Angels 6, Rangers 3: The Rangers jumped out with three in the first, but Angels’ starter Matt Shoemaker bounced back and didn’t allow anything else while pitching into the seventh. LAA got a pair of two-run homers from Collin Cowgill and David Freese in the fifth inning and they never looked back.

Cubs 7, Reds 6: Jon Lester was roughed up pretty good — and revealed that, yeah, maybe he has the yips — giving up six runs on 10 hits over six innings, putting his ERA at 7.84. Jorge Soler helped bail him out, however, hitting two two-run homers. The Reds bullpen imploded here, as they were up 6-4 when starter Mike Leake left after seven innings. Jumbo Diaz gave up one of those Soler homers to tie it. In the tenth everything unraveled, as relief pitchers who were not Aroldis Chapman allowed the Cubs to win. Such a shame that God Almighty Himself handed down that Commandment about not using your closer in a tie game on the road because He in all of His wisdom and glory has declared the save statistic to be sacred.

Athletics 8, Astros 1: Hey, Evan Gattis finally got a hit. His line on the season is now .042/.080/.042, which is sort of satisfying looking, aesthetically speaking. That was it for Houston highlights, however. Billy Butler hit a three-run homer in the fifth, but the game was already decided by then. Scott Kazmir allowed one run over six.

Dodgers 6, Mariners 5: Alex Guerrero hit a bases-loaded single with two outs in the 10th inning for the walkoff win, in a game the Dodgers trailed 4-0 in the fourth inning. Nelson Cruz hit two homers in a winning effort in a losing cause. Dodgers starter Brandon McCarthy gave up four homers but also struck out ten dudes. That combo doesn’t happen often, according to the Elias Sports bureau. But I suppose both results are a function of guys on the other team hacking like hell.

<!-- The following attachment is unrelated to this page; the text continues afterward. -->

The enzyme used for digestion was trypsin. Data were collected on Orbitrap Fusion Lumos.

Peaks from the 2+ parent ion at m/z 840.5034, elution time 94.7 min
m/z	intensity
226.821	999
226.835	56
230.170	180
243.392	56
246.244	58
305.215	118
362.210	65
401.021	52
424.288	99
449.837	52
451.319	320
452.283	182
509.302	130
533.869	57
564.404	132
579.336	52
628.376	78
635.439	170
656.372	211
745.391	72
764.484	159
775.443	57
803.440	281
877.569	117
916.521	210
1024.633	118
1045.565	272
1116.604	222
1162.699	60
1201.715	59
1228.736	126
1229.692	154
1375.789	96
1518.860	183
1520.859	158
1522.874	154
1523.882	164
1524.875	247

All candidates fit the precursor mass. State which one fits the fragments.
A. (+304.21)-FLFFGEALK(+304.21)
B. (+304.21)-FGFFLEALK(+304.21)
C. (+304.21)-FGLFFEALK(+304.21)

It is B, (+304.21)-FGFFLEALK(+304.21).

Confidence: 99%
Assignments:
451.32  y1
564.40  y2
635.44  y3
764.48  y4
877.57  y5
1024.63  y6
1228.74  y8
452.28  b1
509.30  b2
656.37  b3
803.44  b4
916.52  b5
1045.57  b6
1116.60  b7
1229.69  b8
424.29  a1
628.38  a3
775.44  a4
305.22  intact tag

Diamondbacks 8, Padres 4: Ender Inciarte hit two doubles, a triple and drove in four. If the sports headline in the Arizona Republic is not “Ender’s Game” today, I’m just giving up.

Gomez HR sinks Nats after Martinez ejection, Mets sweep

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NEW YORK (AP) Turns out, the only thing Mets manager Mickey Callaway lost this week was his voice.

Days after New York’s front office declared support for its criticized, second-year skipper, Callaway’s players rallied for another startling victory Thursday and a four-game sweep of the division-rival Nationals.

Carlos Gomez slipped out of his shoe during an early dash, then hit a go-ahead, three-run homer in the eighth inning that helped the Mets overcome a comeback that started after Washington manager Dave Martinez’s heated ejection for a 6-4 victory.

Gomez bolted around the bases, smacking himself in the helmet and letting out a few joyous shouts after his two-out shot against Wander Suero (1-4). Players jumped out of the dugout and danced on the warning track while he rounded the bases, greeting him with flying handshakes and hugs.

Callaway was already hoarse Thursday morning when he met with reporters. After Gomez’s stunner, he could hardly get his pipes working.

“Sorry for the voice,” he said. “I’ve been screaming and yelling (through) these crazy games.”

Gomez delivered his first homer of the season in his seventh game. The 13-year major league veteran opened the year with Triple-A Syracuse, hoping to extend his playing days at Citi Field after breaking into the majors with the Mets as a 21-year-old in 2007.

“I’m blessed,” Gomez said. “Came back here in this situation and play the way that we’re playing right now with a lot of energy, you know, I’m enjoying every single time. You guys can notice when I’m in the dugout or playing defense like a little kid. I’m enjoying every single moment.”